An Inter-American Development Bank (IDB) study says apprenticeship programmes are major drivers of improved social and economic development across the world.
The new IDB study — Apprenticeships for the XXI Century: A Model for Latin America and the Caribbean — debunked the notion that apprenticeships are based on outdated workforce methods and are an inferior means to build a successful career in today’s labour market.
Based on data gathered from the United Kingdom, Germany and the United States — where apprenticeships are in advanced stages in many companies and highly valued for their economic returns — the IDB study provided a strong framework to inform Jamaican policymakers and to strengthen a national apprenticeship programme in Jamaica.
IDB Caribbean Country Department General Manager Therese Turner-Jones emphasized that the apprenticeship model is for “young people looking for opportunities to unleash their potential and find their career pathways”. Turner-Jones said Germany, Austria, and the Netherlands report low levels of youth unemployment and narrow skills gaps, thereby allowing for a smooth transition from high school into the world of work. Given that Jamaica’s high youth unemployment rate is closely related to other social and economic ills, effective apprenticeship programmes in Jamaica could be immensely beneficial in addressing these challenges, the IDB head said.
Turner-Jones was speaking at the opening of a recent labour market forum, which was hosted at the Spanish Court Hotel by the Planning Institute of Jamaica, in collaboration with the IDB and HEART Trust/NTA. The forum, which included a workshop, panel session and presentations on the UK and Germany apprenticeship models, served to foster dialogue, elaboration and engagement among critical stakeholders with a view to expanding and strengthening apprenticeships in Jamaica.
The IDB study, which outlined 10 core elements of successful apprenticeships, suggested that they are an attractive means to addressing unemployment and stimulating growth in the region by their inherent characteristics.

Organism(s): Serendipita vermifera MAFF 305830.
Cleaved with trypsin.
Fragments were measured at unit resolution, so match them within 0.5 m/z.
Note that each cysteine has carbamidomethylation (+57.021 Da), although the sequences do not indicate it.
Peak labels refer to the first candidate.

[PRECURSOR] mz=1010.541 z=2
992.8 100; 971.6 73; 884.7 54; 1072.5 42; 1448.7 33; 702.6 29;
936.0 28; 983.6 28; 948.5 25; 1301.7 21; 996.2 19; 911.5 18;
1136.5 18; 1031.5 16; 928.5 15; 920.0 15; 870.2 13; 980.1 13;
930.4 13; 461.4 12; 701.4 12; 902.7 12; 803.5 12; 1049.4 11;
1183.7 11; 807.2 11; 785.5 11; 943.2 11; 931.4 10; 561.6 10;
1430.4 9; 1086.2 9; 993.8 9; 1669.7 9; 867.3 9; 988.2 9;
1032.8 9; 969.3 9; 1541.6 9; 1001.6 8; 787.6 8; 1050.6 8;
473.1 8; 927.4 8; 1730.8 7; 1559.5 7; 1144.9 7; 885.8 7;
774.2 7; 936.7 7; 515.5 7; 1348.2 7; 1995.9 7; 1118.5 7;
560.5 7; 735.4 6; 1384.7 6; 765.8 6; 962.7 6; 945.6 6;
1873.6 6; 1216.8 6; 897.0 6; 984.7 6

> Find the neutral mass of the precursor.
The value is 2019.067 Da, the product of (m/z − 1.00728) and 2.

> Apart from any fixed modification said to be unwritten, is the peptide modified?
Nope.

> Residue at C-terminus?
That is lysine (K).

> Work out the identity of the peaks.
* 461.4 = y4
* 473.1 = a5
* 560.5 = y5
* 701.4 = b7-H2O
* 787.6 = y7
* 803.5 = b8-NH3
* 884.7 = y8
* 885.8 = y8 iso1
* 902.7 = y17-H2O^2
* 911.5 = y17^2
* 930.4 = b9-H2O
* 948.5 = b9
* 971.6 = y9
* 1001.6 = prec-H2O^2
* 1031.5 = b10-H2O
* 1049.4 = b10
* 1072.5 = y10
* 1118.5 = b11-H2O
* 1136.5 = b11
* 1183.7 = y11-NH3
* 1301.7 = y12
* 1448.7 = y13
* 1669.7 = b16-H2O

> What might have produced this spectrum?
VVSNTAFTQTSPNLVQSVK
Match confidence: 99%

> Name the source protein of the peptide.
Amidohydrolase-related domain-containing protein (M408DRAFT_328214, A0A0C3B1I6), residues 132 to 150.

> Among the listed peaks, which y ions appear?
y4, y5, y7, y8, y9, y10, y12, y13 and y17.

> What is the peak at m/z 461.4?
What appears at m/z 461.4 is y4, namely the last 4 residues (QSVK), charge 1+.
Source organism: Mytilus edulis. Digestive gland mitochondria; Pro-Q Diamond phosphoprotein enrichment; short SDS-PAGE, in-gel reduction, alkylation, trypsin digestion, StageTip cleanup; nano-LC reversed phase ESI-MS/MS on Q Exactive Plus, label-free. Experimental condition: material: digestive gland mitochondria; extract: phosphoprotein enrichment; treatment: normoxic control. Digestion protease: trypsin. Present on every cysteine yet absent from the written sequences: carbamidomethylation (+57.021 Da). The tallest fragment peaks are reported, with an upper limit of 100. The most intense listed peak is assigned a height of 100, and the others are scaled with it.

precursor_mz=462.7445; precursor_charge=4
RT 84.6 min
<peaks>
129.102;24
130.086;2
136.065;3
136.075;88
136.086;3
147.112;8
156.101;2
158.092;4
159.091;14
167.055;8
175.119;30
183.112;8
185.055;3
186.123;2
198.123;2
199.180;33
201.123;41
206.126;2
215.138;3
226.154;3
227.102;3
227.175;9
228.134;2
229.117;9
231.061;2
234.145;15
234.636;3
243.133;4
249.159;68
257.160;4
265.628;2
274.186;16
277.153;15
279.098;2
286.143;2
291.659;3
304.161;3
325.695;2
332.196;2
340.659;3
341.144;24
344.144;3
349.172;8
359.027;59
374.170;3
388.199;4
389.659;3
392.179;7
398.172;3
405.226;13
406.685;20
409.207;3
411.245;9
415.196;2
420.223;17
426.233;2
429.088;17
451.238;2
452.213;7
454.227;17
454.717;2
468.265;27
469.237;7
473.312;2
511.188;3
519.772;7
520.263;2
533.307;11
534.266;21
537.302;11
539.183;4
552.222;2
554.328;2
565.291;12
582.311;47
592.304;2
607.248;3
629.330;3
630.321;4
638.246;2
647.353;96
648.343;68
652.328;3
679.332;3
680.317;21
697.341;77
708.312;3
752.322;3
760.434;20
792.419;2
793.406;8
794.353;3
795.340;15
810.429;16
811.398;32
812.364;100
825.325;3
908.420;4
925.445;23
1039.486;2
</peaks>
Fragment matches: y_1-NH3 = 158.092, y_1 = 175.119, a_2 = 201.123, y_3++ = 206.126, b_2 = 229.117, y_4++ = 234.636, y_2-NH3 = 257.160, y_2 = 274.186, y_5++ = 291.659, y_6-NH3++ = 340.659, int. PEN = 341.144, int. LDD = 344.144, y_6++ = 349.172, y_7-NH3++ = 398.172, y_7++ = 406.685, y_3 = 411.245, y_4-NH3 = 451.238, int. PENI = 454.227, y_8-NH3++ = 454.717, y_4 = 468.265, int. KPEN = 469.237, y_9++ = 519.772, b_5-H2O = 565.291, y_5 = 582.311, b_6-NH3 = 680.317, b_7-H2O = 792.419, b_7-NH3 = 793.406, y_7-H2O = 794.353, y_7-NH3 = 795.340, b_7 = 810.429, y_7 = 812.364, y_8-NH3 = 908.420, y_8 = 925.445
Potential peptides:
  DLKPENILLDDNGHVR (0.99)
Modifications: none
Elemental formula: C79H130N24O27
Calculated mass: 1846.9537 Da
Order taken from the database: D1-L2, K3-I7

Apprenticeships are defined by firstly being jobs; jobs in which apprentices are paid wages or stipends. There also exists a contract with rights and responsibilities for both the apprentice and the employer. They also feature a combination of off-and on-the-job training where there is a predefined and structured learning plan, the components and contents of which complement each other for off the job and on the job trainings. Also, there is an industry-recognised certification, and this is a critical part of the programme, as it becomes a seal of approval for competence and promotes the portability of skills for apprentices.
Recognising the high social and economic benefits that apprenticeships can yield, Jamaica has committed to the strengthening and expansion of the apprenticeships as prioritised under its 2015-2018 medium-term socio-economic policy framework and aligns to targets outlined under Goal 8 of the Global Sustainable Development Goals to substantially reduce the proportion of youth not in employment, education or training and achieve full and productive employment and decent work for all women and men, including for young people.
The IDB’s Turner-Jones said that to close this skills gap in the country, the private sector has a prominent role to play in the success of an apprenticeship programme in Jamaica.
She referenced data indicating the substantial gains received by companies with apprenticeships, noting that of those surveyed from countries worldwide, 81 percent of employers are satisfied with their apprenticeship programmes, 84 percent would recommend apprentices to other employers, and 68 percent have seen improved productivity. The return on investment for employers was furthermore shown to be an overwhelming 12 to one for employers; that is, for every dollar invested, there is a $12 return to companies with apprenticeships, according to Carmen Pages, labour markets division chief at the IDB.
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